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Erica B. Stelling, Director of Public Relations and Marketing
Susan G. Komen for the Cure St. Louis Affiliate
314-569-3900 (O)

  Local Breast Cancer Survivors and Advocates Join Hundreds from Across the
                 Country to Press for Renewed War on Cancer
            Advocates Press Congress on Health Care Access, Education and Research

ST. LOUIS, MO - May 5, 2009 – Members of the St. Louis Affiliate of Susan G. Komen for the Cure®
traveled to the nation’s capital April 30, to join nearly 300 Komen for the Cure advocates from across the
country to call on Congress to reignite the nation’s war on cancer. While on Capitol Hill for the day, the
Komen St. Louis Affiliate delegation met with Legislative Assistants from the offices of Congressman Wm.
Lacy Clay, Congressman W. Todd Akin, Congressman Russ Carnahan, Congressman Roy Blunt,
Congresswoman Jo Ann Emerson, Congressman Blaine Luetkemeyer and Congressman Jerry Costello
and joined other delegations from across Missouri to meet with the Office of Senator Claire McCaskill.

         “It’s been more than 35 years since our nation first declared war on cancer, and yet we are still
facing a significant cancer crisis,” said Kathy Prainito, Lobby Day Advocate. “This week’s push on Capitol
Hill should impress upon our elected leaders that the time to renew our commitment to this fight has

         The Komen advocates noted that cancer will claim the lives of more than a half million people this
year – about 1,500 people a day. In all, 40 percent of Americans will be diagnosed with cancer at some
point in their lives, including approximately 1.4 million new cases this year alone.

         In addition to pushing for a greater investment in cancer research, the delegation highlighted two
recently introduced bills – the 21 Century Cancer ALERT ACT and the Breast Cancer EARLY Act – that
tackle the cancer crisis in several important ways, which together will help save lives and get us closer to
discovering and delivering the cures to cancer. “In 1971, the first war on cancer was declared in the
United States. It is now time for a full out second war on cancer by bringing together the early detection
science and education that has been developed over the past 30 years, ensuring that public-private
partnerships are formed to ensure that all research is available and being shared, and seeing that the
best and most appropriate treatment is made available to everyone. It is now time that cancer goes the
way of polio,” said Patrick Morgan, Public Policy Chair of the St. Louis Affiliate of Susan G. Komen for the

        Introduced by Senators Edward Kennedy (D-MA), Kay Bailey Hutchison (R-TX) and Diane
Feinstein (D-CA), the Cancer ALERT Act, which stands for Access to Life-saving Early Detection,
Research and Treatment, focuses on:
        Early Detection, by placing an emphasis on access to early detection tools available today and
         promoting the discovery and development of biomarkers to detect cancers in the future at the
         earliest possible stage when cancer is most treatable.
        Research, by promoting public-private partnerships and collaboration between government
         agencies. The bill also has a focus on translational research so new discoveries and
         breakthroughs in the laboratory make their way to patients’ bedsides as quickly as possible.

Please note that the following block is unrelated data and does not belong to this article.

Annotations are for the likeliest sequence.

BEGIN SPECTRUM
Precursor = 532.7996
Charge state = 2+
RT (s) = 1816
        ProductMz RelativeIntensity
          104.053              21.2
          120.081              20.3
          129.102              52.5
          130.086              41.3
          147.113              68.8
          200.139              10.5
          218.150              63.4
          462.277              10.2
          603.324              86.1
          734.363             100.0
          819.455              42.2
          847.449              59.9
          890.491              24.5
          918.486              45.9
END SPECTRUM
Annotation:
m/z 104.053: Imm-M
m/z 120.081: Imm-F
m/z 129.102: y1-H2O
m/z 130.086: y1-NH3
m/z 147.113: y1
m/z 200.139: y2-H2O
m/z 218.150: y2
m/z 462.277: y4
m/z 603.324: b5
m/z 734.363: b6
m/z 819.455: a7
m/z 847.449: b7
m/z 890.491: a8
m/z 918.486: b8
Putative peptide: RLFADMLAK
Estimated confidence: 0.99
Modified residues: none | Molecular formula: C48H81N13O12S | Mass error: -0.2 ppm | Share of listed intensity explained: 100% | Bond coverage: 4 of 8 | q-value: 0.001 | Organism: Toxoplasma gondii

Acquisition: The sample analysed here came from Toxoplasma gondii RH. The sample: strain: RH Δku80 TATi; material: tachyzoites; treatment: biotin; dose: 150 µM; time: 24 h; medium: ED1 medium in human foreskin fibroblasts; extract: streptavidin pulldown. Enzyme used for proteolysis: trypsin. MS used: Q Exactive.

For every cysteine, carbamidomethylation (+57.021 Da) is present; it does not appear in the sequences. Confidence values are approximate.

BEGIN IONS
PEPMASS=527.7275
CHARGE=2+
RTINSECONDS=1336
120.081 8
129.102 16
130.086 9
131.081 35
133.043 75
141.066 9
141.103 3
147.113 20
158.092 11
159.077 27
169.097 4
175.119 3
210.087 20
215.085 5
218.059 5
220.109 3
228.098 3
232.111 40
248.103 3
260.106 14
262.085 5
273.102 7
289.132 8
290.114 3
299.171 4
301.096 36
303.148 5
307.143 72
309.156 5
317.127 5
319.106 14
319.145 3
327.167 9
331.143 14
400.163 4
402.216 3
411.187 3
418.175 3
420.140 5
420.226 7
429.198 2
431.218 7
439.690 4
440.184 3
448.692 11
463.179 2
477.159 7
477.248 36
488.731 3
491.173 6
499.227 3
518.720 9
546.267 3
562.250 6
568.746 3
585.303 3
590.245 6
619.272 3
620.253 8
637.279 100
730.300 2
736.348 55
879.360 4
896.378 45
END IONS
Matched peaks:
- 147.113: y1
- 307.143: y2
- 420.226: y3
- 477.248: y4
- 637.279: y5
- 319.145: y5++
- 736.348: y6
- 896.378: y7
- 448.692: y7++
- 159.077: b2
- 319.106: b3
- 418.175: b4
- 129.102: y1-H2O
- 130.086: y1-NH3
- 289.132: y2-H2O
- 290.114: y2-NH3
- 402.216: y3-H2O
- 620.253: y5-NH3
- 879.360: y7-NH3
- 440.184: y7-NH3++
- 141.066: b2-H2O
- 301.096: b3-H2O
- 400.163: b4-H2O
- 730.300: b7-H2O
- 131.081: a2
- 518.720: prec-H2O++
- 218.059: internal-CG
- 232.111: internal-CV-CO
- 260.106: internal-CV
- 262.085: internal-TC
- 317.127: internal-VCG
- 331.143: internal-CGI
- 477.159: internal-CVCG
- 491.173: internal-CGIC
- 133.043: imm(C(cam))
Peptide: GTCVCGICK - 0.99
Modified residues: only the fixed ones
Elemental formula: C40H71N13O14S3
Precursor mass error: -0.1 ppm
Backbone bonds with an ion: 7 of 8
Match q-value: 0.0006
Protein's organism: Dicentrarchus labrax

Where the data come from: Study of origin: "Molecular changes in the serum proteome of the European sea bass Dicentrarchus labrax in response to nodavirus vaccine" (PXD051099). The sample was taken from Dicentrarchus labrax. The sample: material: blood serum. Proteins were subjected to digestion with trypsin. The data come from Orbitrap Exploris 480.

    Treatment, by expanding access to clinical trials, patient navigation services, and screening and
         treatment for colorectal cancer, which together will improve access to cancer care for
         underserved populations.
        The Breast Cancer EARLY Act, which stands for Education and Awareness Requires Learning
Young, is an effort to inspire young women to take control of their breast health. Introduced recently by
Florida Congresswoman Debbie Wasserman-Schultz, who unveiled her own story of survival, and
numerous co-sponsors, the EARLY Act will initiate an aggressive public education campaign about breast
cancer and women under age 40 – with an emphasis on women at higher risk due to their race, ethnicity
or genetic heritage. Komen for the Cure supports this bill as part of its ongoing effort at promoting overall
breast self awareness (BSA). As stated by Lottie Farahh, Lobby Day Advocate and Breast Cancer
Survivor, “The EARLY Act will save many lives through greater efforts to educate young women to take
an active role in their breast healthcare. This knowledge and action is critical to these young women as
breast cancer in younger women tends to be more aggressive and all too often not caught until it is far
more advanced.” For more information on BSA visit


About Susan G. Komen for the Cure® and the Komen St. Louis Affiliate
Nancy G. Brinker promised her dying sister, Susan G. Komen, she would do everything in her power to
end breast cancer forever. In 1982, that promise became Susan G. Komen for the Cure and launched the
global breast cancer movement. The St. Louis Affiliate of Komen for the Cure is working to better the lives
of those facing breast cancer in the local community joining more than 1 million breast cancer survivors
and activists around the globe as part of the world’s largest and most progressive grassroots network
fighting breast cancer. Through events like the Komen St. Louis Race for the Cure®, the St. Louis Affiliate
has invested over $10 million in community breast health programs in 18 counties in Eastern Missouri
and Southwestern Illinois. Up to 75 percent of net proceeds generated by the Affiliate stays in the St.
Louis area. The remaining income goes to the national Susan G. Komen for the Cure Grants Program to
fund research. For more information, call 314-569-3900 or visit